"It's the first time for me to play a father in a movie," he says. "At the beginning, I thought it was impossible for me to do that. But Lam sensed the evolution of my inner character from the movies I have made over the past few years. He thought I should take up this challenge for a change. He wanted to show another side of me that is hidden.

"Children are very authentic," he adds. "The child who played my son acted very naturally. I tried to maintain my innocence and authenticity when making scenes together with him so that the audience can understand what the family life of the rescue crew is like."

a man wearing a baseball hat: Peng in a still from The Rescue. © Provided by South China Morning Post Peng in a still from The Rescue.

The long time away from family during missions and the fear that the next operation might be their last are among the mental challenges rescue crew members have to confront daily.

Peng says he wanted to reveal the emotional lives of these unsung heroes.

"There are many emotional scenes in the movie that are about family and the bond between the rescue crew. Whenever a mission comes up, they have to forget everything to focus on life-saving, as stray thoughts will affect their judgment, the work of the whole team and whether a life can be saved. While audiences might (be more attracted by) the disaster scenes, what the director most wanted to say, and the actors most wanted to portray, was the emotional side of the rescue crew.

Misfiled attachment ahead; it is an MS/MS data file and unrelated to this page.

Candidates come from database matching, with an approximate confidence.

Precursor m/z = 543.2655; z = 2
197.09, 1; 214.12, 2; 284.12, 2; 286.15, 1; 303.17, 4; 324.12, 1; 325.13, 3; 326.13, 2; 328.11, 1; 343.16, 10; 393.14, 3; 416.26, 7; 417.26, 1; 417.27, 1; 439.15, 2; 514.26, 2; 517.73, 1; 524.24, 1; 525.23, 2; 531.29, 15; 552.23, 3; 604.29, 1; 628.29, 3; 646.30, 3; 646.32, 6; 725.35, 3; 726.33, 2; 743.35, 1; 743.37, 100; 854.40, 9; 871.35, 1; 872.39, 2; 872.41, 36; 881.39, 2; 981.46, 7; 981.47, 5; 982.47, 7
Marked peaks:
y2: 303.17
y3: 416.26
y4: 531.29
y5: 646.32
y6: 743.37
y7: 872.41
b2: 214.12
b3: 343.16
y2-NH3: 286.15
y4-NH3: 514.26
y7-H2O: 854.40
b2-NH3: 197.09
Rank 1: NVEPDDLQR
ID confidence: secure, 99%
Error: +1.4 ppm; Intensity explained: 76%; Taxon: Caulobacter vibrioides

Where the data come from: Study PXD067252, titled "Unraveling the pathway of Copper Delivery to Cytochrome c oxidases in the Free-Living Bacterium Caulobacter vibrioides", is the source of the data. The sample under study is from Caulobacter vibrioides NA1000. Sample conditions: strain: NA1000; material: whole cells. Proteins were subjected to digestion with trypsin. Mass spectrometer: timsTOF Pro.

"This profession requires courage and faith. They have to forget their own lives to save others. Whenever the siren goes off, they have to face (the possibilities of impending) death and long separation from family. Sometimes, they even have to give up saving certain people as saving them might affect the whole team. Such issues are unimaginable to ordinary people. That's why they need faith and a steely mental psyche to accomplish their missions."

a group of people standing next to a body of water: Peng (centre) plays the captain of the sea rescue team within the Chinese Coast Guard in The Rescue. © Provided by South China Morning Post Peng (centre) plays the captain of the sea rescue team within the Chinese Coast Guard in The Rescue.

With production for the film lasting eight months from 2018 to 2019, Peng has not taken to the pool again since shooting wrapped up.

"The water in Mexico is really cold. I had to mentally prepare myself every day before going underwater there," he says. "I don't think I will swim again for a year or two."

This article originally appeared on the South China Morning Post (www.scmp.com), the leading news media reporting on China and Asia.

Copyright (c) 2021. South China Morning Post Publishers Ltd. All rights reserved.